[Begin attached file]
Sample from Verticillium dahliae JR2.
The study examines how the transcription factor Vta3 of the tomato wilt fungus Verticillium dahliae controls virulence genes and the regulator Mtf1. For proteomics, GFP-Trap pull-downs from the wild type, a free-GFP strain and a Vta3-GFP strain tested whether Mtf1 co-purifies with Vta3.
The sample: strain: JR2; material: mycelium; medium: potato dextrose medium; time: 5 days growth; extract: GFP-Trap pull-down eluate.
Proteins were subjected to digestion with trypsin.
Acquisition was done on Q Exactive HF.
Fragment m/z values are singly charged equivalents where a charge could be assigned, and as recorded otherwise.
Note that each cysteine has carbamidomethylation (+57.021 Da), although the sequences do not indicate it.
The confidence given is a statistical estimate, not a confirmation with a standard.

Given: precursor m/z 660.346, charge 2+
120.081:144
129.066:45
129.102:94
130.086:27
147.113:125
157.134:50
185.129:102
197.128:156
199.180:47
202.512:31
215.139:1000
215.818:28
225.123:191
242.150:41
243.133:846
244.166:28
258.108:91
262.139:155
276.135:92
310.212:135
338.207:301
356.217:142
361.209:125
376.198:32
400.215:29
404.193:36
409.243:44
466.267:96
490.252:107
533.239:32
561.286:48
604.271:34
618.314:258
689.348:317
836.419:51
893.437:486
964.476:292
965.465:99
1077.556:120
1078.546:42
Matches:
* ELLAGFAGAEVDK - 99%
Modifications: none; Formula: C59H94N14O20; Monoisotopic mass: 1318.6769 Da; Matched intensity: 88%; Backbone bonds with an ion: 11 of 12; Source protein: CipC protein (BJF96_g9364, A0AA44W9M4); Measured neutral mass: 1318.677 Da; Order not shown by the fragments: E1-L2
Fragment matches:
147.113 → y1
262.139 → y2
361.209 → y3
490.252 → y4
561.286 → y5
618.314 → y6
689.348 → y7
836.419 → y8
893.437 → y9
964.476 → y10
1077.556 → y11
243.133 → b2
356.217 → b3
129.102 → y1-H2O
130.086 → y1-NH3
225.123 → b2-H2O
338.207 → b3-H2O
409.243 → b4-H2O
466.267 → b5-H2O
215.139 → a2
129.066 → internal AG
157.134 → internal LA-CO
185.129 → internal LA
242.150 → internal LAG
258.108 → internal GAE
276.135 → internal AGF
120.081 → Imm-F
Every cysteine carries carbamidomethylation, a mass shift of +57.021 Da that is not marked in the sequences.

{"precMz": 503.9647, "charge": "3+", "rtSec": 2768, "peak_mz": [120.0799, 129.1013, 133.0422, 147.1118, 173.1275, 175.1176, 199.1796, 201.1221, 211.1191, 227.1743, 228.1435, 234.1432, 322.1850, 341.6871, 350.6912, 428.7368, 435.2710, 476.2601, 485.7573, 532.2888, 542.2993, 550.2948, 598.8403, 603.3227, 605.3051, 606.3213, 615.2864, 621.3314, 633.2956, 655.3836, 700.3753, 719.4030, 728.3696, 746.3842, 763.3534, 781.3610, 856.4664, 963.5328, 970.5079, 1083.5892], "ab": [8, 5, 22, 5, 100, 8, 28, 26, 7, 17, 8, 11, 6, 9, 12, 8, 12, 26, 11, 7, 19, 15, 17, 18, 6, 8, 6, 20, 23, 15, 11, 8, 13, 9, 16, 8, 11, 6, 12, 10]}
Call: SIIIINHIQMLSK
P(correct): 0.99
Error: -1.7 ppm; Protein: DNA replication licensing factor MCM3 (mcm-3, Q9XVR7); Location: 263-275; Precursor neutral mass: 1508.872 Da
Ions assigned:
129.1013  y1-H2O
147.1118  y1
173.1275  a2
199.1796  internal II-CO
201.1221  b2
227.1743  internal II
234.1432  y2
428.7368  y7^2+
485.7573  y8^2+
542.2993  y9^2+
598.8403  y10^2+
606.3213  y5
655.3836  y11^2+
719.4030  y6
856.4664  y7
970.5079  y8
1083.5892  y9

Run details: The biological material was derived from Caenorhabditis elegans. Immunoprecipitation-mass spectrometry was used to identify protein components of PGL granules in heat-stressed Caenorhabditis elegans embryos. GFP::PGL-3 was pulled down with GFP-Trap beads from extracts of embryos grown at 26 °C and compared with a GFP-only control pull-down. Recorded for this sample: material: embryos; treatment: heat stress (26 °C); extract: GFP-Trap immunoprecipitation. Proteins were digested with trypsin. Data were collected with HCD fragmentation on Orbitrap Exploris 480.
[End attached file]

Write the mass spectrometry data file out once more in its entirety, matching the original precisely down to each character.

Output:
Sample from Verticillium dahliae JR2.
The study examines how the transcription factor Vta3 of the tomato wilt fungus Verticillium dahliae controls virulence genes and the regulator Mtf1. For proteomics, GFP-Trap pull-downs from the wild type, a free-GFP strain and a Vta3-GFP strain tested whether Mtf1 co-purifies with Vta3.
The sample: strain: JR2; material: mycelium; medium: potato dextrose medium; time: 5 days growth; extract: GFP-Trap pull-down eluate.
Proteins were subjected to digestion with trypsin.
Acquisition was done on Q Exactive HF.
Fragment m/z values are singly charged equivalents where a charge could be assigned, and as recorded otherwise.
Note that each cysteine has carbamidomethylation (+57.021 Da), although the sequences do not indicate it.
The confidence given is a statistical estimate, not a confirmation with a standard.

Given: precursor m/z 660.346, charge 2+
120.081:144
129.066:45
129.102:94
130.086:27
147.113:125
157.134:50
185.129:102
197.128:156
199.180:47
202.512:31
215.139:1000
215.818:28
225.123:191
242.150:41
243.133:846
244.166:28
258.108:91
262.139:155
276.135:92
310.212:135
338.207:301
356.217:142
361.209:125
376.198:32
400.215:29
404.193:36
409.243:44
466.267:96
490.252:107
533.239:32
561.286:48
604.271:34
618.314:258
689.348:317
836.419:51
893.437:486
964.476:292
965.465:99
1077.556:120
1078.546:42
Matches:
* ELLAGFAGAEVDK - 99%
Modifications: none; Formula: C59H94N14O20; Monoisotopic mass: 1318.6769 Da; Matched intensity: 88%; Backbone bonds with an ion: 11 of 12; Source protein: CipC protein (BJF96_g9364, A0AA44W9M4); Measured neutral mass: 1318.677 Da; Order not shown by the fragments: E1-L2
Fragment matches:
147.113 → y1
262.139 → y2
361.209 → y3
490.252 → y4
561.286 → y5
618.314 → y6
689.348 → y7
836.419 → y8
893.437 → y9
964.476 → y10
1077.556 → y11
243.133 → b2
356.217 → b3
129.102 → y1-H2O
130.086 → y1-NH3
225.123 → b2-H2O
338.207 → b3-H2O
409.243 → b4-H2O
466.267 → b5-H2O
215.139 → a2
129.066 → internal AG
157.134 → internal LA-CO
185.129 → internal LA
242.150 → internal LAG
258.108 → internal GAE
276.135 → internal AGF
120.081 → Imm-F
Every cysteine carries carbamidomethylation, a mass shift of +57.021 Da that is not marked in the sequences.

{"precMz": 503.9647, "charge": "3+", "rtSec": 2768, "peak_mz": [120.0799, 129.1013, 133.0422, 147.1118, 173.1275, 175.1176, 199.1796, 201.1221, 211.1191, 227.1743, 228.1435, 234.1432, 322.1850, 341.6871, 350.6912, 428.7368, 435.2710, 476.2601, 485.7573, 532.2888, 542.2993, 550.2948, 598.8403, 603.3227, 605.3051, 606.3213, 615.2864, 621.3314, 633.2956, 655.3836, 700.3753, 719.4030, 728.3696, 746.3842, 763.3534, 781.3610, 856.4664, 963.5328, 970.5079, 1083.5892], "ab": [8, 5, 22, 5, 100, 8, 28, 26, 7, 17, 8, 11, 6, 9, 12, 8, 12, 26, 11, 7, 19, 15, 17, 18, 6, 8, 6, 20, 23, 15, 11, 8, 13, 9, 16, 8, 11, 6, 12, 10]}
Call: SIIIINHIQMLSK
P(correct): 0.99
Error: -1.7 ppm; Protein: DNA replication licensing factor MCM3 (mcm-3, Q9XVR7); Location: 263-275; Precursor neutral mass: 1508.872 Da
Ions assigned:
129.1013  y1-H2O
147.1118  y1
173.1275  a2
199.1796  internal II-CO
201.1221  b2
227.1743  internal II
234.1432  y2
428.7368  y7^2+
485.7573  y8^2+
542.2993  y9^2+
598.8403  y10^2+
606.3213  y5
655.3836  y11^2+
719.4030  y6
856.4664  y7
970.5079  y8
1083.5892  y9

Run details: The biological material was derived from Caenorhabditis elegans. Immunoprecipitation-mass spectrometry was used to identify protein components of PGL granules in heat-stressed Caenorhabditis elegans embryos. GFP::PGL-3 was pulled down with GFP-Trap beads from extracts of embryos grown at 26 °C and compared with a GFP-only control pull-down. Recorded for this sample: material: embryos; treatment: heat stress (26 °C); extract: GFP-Trap immunoprecipitation. Proteins were digested with trypsin. Data were collected with HCD fragmentation on Orbitrap Exploris 480.